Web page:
From a Columbus suburb (home to a new wind-powered Amazon data center) to the small village of Paulding (where a new wind farm will begin generating electricity in 2017) local chamber leaders trekked to Ohio’s capitol this month to tell Gov. Kasich and lawmakers how their communities have benefited from wind energy.
“For businesses, school districts, and taxpayers in rural communities like ours, wind power is an absolute blessing,” said Peggy Emerson, Executive Director of the Paulding Chamber of Commerce.
“Wind energy has been one of the biggest investments in Ohio and has the potential to contribute much more to Ohio’s future economic prosperity,” said Susan Munroe, President and CEO of the Van Wert Area Chamber of Commerce. “We want to work with legislators to encourage further investment and job growth created with wind energy development.”
To date, wind energy has resulted in investments of more than $775 million in Ohio. This new “cash crop” delivers significant tax benefits to schools and other institutions, income to landowners and local supply chain businesses while supporting county services in communities able to host these wind farms.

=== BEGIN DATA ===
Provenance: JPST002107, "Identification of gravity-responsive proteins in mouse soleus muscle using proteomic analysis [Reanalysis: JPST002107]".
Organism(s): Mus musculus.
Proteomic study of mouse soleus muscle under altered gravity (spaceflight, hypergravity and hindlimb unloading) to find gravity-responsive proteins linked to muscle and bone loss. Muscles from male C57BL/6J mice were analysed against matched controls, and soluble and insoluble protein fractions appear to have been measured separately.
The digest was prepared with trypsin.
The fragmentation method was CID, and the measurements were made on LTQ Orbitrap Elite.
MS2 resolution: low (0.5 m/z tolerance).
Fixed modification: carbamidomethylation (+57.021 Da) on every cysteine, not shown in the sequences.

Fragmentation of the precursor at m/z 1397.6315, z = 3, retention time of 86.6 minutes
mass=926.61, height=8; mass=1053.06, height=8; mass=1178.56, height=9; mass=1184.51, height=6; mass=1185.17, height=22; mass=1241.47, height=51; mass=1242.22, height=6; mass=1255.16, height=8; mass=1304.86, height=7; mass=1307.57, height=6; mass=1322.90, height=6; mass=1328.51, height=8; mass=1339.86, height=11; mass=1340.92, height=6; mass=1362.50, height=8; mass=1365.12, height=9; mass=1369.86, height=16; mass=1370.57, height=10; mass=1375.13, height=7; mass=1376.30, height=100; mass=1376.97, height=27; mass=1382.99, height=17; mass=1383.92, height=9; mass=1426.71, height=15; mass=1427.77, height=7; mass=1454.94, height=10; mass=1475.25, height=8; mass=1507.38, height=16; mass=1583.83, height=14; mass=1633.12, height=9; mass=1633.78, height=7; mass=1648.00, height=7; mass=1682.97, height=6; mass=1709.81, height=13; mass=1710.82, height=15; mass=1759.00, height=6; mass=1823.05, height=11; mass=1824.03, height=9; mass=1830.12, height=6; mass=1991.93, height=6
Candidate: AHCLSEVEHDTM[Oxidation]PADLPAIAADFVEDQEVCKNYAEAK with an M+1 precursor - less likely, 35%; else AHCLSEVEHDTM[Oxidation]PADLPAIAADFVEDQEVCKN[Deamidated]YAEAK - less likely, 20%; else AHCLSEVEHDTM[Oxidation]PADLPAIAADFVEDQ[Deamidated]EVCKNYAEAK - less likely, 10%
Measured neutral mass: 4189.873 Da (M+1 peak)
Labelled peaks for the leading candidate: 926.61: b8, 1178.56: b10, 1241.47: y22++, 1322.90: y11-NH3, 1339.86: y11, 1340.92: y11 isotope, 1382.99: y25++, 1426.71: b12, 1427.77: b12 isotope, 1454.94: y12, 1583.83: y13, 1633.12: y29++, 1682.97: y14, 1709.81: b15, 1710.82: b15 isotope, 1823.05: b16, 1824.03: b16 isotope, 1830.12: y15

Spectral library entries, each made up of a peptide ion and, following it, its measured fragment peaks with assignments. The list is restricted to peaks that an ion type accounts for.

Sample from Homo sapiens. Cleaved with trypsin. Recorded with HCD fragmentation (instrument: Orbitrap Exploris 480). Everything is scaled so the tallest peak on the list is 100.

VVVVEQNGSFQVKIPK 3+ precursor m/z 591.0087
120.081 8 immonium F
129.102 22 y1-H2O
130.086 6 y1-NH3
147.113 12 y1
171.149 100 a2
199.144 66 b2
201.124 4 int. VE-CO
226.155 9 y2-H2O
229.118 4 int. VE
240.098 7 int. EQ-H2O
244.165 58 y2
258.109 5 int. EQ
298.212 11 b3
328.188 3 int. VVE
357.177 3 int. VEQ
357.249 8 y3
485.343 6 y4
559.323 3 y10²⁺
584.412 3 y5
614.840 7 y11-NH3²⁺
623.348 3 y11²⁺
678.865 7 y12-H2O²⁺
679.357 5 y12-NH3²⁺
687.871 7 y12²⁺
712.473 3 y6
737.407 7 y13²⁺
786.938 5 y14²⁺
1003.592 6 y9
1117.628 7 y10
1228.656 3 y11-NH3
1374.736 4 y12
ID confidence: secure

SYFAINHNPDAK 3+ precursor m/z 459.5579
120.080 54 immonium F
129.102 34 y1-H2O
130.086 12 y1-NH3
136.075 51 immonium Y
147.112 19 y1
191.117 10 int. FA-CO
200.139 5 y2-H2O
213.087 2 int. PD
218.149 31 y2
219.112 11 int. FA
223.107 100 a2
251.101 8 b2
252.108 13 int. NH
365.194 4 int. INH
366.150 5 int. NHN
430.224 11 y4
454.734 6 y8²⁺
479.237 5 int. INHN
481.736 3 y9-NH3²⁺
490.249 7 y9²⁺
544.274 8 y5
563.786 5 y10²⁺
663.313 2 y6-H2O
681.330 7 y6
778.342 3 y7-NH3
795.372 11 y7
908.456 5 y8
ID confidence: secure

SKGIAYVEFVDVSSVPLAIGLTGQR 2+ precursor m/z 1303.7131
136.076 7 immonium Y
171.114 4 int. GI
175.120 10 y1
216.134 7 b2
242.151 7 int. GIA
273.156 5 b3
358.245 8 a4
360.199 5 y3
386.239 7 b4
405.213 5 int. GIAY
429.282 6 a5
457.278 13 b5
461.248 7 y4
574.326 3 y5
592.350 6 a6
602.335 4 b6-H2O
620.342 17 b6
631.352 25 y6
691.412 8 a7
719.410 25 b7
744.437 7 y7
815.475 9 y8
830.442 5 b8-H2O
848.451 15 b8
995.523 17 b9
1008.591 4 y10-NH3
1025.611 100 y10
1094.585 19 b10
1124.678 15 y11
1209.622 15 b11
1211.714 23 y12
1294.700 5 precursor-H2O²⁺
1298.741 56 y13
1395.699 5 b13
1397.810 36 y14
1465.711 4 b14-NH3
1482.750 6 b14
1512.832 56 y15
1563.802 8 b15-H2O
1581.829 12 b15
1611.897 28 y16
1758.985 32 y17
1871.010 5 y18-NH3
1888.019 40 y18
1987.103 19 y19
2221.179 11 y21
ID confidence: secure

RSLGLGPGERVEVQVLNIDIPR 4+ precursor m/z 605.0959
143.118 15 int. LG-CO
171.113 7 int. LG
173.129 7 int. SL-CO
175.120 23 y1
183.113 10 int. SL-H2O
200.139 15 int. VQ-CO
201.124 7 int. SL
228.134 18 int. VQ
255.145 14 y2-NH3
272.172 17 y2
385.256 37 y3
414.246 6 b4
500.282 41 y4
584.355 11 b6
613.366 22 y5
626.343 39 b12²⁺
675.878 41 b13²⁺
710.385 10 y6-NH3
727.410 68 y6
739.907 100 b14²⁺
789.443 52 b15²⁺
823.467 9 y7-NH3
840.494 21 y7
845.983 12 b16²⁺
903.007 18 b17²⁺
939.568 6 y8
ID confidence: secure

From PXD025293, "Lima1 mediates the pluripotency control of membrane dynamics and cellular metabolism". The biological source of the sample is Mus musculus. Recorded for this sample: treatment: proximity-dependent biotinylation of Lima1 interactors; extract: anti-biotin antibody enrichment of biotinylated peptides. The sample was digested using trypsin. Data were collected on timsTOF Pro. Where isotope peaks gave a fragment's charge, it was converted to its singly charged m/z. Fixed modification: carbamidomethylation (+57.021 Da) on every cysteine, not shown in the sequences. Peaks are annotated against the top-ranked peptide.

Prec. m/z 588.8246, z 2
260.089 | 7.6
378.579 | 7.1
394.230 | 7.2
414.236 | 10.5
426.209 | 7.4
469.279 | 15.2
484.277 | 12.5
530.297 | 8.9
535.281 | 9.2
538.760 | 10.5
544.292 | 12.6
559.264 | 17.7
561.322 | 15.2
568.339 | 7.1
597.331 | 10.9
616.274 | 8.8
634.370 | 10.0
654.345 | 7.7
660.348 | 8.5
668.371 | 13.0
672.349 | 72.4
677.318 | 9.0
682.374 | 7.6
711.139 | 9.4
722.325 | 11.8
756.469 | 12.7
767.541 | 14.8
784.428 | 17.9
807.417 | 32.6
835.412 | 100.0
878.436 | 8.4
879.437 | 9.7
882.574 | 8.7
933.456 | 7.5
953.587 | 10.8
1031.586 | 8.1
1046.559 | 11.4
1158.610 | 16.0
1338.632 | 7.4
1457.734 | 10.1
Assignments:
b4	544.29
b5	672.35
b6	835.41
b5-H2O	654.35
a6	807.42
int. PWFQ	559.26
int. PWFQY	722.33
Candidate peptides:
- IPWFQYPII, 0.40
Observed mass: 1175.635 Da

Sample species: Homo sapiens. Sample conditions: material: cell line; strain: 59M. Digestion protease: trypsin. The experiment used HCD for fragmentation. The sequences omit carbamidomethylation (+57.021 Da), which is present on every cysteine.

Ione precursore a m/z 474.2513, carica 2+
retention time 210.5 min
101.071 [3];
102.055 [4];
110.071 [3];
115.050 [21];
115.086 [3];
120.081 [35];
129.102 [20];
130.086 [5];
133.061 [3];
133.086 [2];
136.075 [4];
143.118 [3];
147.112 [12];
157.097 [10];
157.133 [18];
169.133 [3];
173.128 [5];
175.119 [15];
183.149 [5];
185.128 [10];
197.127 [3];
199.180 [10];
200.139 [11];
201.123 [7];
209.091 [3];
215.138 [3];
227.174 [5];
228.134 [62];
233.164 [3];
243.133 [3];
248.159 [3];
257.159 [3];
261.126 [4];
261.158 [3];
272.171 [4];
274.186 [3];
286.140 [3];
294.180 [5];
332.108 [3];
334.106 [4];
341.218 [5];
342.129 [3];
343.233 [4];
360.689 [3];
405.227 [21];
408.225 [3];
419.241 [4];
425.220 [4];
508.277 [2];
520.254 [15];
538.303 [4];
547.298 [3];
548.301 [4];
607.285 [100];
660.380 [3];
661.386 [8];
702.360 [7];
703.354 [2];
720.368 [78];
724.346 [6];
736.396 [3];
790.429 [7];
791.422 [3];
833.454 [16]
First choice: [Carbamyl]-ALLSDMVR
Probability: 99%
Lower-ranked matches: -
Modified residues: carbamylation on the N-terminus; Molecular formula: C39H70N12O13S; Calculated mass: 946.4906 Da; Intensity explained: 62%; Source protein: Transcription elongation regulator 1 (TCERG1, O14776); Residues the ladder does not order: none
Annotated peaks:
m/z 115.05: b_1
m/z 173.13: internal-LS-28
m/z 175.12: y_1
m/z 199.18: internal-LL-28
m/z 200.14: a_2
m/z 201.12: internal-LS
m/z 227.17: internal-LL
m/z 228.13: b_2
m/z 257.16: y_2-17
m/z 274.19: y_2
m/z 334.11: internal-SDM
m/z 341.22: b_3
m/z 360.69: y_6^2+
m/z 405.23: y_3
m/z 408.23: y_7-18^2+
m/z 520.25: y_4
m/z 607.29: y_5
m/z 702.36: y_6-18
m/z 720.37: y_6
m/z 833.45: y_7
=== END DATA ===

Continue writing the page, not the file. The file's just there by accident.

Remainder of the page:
This was the second visit by local chamber leaders to the state’s capitol in the past year. In a related trend, a growing number of businesses have encouraged lawmakers to establish reasonable “setback” provisions, which determine how far a wind turbine must be situated from the nearest property line.
In 2014, the Ohio legislature tripled the required distance for turbines — resulting in a near moratorium on wind farm development and investment. Meanwhile, corporations such as Amazon have announced increased demand for wind energy to power data centers in the state. And the Toledo-based Owens Corning in 2015 signed the largest wind power purchase agreement by an industrial company in the world—but had to source wind energy from Texas.
Amazon Wireless Services, Panasonic, Apex Clean Energy, First Solar, and other businesses also sent a letter to Gov. Kasich this month encouraging more reasonable rules.
The local chamber leaders took a more personal approach, sharing their stories in meetings with the Governor’s Office; Speaker Cliff Rosenberger’s Office, a half-dozen representatives, including Rep. Shaffer, Chair of the House Public Utilities Commission; and Senators Cliff Hite and Jay Hottinger.
Pictured above from left to right: Susan Munroe, President & CEO, Van Wert Area Chamber of Commerce; Former Ohio Rep. Jim Hoops; Eric Germann, President, Lincolnview Schools; Peggy Emerson, Executive Director, Paulding Chamber of Commerce; Brian Dicken, VP of Advocacy & Public Policy, Toledo Regional Chamber of Commerce.